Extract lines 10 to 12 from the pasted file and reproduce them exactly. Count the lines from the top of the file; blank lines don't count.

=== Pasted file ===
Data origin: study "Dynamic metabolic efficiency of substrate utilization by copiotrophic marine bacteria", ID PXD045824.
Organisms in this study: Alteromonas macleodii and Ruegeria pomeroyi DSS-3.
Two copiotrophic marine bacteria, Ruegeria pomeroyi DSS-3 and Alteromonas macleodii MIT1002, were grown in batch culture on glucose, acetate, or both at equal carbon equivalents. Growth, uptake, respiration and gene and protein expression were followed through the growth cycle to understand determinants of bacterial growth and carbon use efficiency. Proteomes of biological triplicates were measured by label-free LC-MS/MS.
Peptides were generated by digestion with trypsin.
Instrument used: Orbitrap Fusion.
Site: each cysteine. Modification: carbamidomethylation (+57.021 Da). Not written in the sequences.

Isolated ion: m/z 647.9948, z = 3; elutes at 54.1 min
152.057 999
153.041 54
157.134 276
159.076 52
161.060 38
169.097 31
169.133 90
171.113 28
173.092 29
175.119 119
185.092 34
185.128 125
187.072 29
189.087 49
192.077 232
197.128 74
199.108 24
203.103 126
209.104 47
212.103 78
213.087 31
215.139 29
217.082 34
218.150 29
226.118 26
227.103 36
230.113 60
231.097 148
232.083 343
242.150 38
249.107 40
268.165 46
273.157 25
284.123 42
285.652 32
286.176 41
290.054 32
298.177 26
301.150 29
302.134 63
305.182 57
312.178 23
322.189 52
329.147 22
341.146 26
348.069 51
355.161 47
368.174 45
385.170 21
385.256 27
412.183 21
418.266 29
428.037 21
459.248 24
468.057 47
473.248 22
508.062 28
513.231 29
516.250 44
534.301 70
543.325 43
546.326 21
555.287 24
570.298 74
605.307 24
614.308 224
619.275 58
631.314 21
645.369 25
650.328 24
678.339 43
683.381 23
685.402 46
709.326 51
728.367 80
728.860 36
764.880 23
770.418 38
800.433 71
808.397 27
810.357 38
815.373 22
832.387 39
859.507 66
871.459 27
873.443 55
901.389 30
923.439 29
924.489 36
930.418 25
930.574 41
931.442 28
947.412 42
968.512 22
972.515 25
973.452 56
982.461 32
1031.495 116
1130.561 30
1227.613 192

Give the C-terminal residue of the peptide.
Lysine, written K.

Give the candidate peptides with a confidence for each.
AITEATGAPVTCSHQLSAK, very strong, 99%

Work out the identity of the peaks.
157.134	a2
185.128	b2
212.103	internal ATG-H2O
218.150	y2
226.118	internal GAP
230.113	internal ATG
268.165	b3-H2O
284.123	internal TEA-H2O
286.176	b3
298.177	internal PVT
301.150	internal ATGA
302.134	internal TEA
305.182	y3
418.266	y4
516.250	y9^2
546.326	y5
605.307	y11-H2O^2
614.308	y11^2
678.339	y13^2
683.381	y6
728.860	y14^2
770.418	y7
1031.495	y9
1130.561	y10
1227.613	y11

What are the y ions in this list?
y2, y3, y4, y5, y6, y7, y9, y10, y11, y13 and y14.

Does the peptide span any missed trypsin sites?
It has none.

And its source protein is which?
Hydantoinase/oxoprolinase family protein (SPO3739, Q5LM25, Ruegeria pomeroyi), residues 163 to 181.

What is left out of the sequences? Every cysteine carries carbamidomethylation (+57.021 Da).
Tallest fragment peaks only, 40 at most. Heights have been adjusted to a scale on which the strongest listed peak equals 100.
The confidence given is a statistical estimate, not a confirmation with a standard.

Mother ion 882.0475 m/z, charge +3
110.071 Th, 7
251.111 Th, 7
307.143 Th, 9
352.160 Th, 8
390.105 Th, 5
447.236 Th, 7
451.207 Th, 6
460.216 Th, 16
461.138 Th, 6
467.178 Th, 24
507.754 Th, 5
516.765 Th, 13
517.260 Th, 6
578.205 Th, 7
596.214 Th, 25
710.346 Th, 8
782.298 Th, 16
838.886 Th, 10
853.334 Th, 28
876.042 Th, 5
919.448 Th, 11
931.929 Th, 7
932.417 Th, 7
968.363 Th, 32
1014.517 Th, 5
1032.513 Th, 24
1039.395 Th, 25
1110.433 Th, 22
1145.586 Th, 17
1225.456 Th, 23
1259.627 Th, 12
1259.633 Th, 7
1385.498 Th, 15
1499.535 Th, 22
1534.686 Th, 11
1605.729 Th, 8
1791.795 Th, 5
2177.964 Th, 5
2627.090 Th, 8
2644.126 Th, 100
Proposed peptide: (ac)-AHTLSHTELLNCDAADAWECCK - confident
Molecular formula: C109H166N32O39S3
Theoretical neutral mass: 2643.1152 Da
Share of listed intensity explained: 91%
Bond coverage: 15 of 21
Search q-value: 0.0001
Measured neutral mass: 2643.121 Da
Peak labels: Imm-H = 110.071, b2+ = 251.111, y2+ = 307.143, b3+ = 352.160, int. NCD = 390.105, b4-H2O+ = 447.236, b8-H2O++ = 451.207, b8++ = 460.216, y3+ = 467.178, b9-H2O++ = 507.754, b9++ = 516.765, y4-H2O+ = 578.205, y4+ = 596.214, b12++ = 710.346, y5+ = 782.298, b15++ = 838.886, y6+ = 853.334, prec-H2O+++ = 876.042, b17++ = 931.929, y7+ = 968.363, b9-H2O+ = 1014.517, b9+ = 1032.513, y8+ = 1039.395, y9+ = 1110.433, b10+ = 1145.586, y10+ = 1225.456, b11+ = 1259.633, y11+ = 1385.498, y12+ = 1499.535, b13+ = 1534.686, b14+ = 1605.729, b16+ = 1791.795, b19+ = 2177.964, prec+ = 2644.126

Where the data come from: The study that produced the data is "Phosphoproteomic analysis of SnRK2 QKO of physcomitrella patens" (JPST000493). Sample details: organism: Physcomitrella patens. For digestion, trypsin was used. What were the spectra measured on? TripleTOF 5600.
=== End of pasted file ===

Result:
157.134 276
159.076 52
161.060 38